Etna’s reputation as a relatively friendly volcano comes mainly from the fact that its lavas are very fluid. This type of lava is easily ejected to the surface, unlike the viscous magmas produced by subduction-zone volcanoes. But Etna's magmas also contain a great amount of gas, which can make eruptions much more explosive. During a particularly violent phase, Etna gives off up to 20,000 tons of sulfur dioxide a day, making the volcano one of nature's worst air polluters. The high sulfur content of Etna's magma is hard to understand. This characteristic is more typical of subduction-zone volcanoes than of basaltic volcanoes (Scientific American).
The large mountain of Etna was also popular to ancient Greeks. The ancient Greeks called Etna “The Realm of Vulcan”, who was the Greek god of fire.

Figure 1.2: Explosion from the vent of a small intracrater cone at the Southeast Crater on 25 July 1997. The point from which the photo was taken now lies buried under about 100 m of lava and pyroclastics erupted from the Southeast Crater in 1998-2001

The Violent Eruption of 1669

The most violent and disastrous eruption of Mount Etna occurred in 1669. The eruption destroyed the city of Nicolosi as well 16 other villages.
cinder cone built up at the erupting vent, the lava flow became known as Monti Rossi (red hills), and is still a prominent landmark today.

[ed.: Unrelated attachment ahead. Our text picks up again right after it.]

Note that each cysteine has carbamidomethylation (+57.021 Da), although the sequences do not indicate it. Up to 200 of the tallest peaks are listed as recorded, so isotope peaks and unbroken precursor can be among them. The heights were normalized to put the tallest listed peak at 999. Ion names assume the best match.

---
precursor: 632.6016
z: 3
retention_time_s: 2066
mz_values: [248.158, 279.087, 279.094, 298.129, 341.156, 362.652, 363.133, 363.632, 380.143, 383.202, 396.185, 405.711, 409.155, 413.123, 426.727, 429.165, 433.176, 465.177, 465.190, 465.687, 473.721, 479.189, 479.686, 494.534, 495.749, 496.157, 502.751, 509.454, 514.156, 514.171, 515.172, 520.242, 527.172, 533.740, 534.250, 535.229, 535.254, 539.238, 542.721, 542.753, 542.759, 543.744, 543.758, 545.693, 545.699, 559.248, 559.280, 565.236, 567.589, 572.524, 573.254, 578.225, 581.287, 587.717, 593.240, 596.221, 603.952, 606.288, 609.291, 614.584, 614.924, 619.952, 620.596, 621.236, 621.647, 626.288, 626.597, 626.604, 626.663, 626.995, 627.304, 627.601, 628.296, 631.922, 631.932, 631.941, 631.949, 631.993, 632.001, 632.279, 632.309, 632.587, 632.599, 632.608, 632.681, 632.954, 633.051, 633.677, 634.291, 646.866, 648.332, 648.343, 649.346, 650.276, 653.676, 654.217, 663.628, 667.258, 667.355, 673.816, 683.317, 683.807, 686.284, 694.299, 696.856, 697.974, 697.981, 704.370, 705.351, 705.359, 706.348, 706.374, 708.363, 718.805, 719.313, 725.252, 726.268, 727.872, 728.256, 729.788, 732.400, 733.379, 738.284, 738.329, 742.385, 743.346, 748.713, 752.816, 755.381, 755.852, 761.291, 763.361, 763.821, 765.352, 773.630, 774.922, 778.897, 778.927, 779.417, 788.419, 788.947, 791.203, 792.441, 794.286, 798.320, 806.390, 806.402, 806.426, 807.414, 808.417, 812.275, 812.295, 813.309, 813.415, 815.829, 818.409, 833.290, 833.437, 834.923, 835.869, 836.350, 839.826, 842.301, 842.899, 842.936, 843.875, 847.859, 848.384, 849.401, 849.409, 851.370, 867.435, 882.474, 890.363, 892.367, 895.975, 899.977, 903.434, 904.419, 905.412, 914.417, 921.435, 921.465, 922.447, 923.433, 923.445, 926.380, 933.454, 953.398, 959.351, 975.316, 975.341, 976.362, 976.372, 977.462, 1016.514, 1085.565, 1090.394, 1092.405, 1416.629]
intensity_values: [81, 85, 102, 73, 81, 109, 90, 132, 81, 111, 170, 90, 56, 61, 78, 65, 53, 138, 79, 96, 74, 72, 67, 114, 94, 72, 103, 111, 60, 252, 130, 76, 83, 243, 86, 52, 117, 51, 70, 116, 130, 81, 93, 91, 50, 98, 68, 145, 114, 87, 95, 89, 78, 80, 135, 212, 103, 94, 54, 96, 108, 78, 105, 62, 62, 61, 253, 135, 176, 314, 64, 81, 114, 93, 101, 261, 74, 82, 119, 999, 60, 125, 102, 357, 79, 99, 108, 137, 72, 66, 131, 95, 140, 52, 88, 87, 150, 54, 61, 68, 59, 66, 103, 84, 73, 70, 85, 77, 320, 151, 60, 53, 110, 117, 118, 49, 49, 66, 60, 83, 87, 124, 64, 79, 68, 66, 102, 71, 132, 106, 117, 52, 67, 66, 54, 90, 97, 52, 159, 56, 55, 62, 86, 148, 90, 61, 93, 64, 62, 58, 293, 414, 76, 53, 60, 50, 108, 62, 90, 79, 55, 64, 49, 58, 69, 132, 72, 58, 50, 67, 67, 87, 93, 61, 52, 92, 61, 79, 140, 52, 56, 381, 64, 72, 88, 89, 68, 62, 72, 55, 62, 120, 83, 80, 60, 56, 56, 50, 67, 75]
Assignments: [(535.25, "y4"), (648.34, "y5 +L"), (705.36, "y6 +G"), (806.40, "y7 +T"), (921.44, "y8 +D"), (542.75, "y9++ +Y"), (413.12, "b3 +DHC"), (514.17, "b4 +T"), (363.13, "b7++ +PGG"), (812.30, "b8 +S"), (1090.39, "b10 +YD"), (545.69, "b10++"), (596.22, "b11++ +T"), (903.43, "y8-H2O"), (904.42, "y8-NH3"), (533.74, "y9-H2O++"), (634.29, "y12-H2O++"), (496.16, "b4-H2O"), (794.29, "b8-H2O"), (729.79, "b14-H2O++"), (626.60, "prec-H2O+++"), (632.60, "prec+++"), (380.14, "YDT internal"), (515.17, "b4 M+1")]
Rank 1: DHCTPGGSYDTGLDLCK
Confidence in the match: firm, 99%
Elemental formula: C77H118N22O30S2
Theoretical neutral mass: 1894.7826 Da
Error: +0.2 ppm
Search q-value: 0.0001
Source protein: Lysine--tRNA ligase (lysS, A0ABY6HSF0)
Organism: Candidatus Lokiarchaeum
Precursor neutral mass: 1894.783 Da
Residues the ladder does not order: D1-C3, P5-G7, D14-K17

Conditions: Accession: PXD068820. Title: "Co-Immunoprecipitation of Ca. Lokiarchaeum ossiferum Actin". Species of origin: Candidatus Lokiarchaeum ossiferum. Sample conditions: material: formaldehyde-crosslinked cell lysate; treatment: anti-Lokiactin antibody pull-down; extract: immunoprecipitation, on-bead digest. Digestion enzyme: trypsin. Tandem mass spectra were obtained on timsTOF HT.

Just the first day of eruption left the city of Nicolosi buried by lava flows, as well as the dextruction of two nearby villages (see figure 1.3). There was an extremely high volume content in the eruption, while the next 3 days only caused more devastation. As the lava flowed south, day 3 totalled up to 7 villages being destroyed. Nearly a month passed, the lava flow managed to engulf two more towns and reached the outer limits of the large city of Catania. The lava flow that wiped out several towns was now stalled at the city walls of Catania. While the walls protected the city, the lava flowed to the harbor and filled it up. The worst happened when the walls of Catania proved to be too little for the constant lava flow. Walls built across major roads also stalled the lava flow, but did not prevent the western side of Catania being destroyed.

Figure 1.3: Illustration of the eruption of 1669 the destroyed numerous amounts of buildings.

Figure 1.3: Illustration of the eruption of 1669 the destroyed numerous amounts of buildings.

Q: Because of Mount Etna’s frequent eruptions, the neighboring population is fairly well prepared, describe some of the actions that have been put into place or that can quickly be implemented in this area in case of an eruption.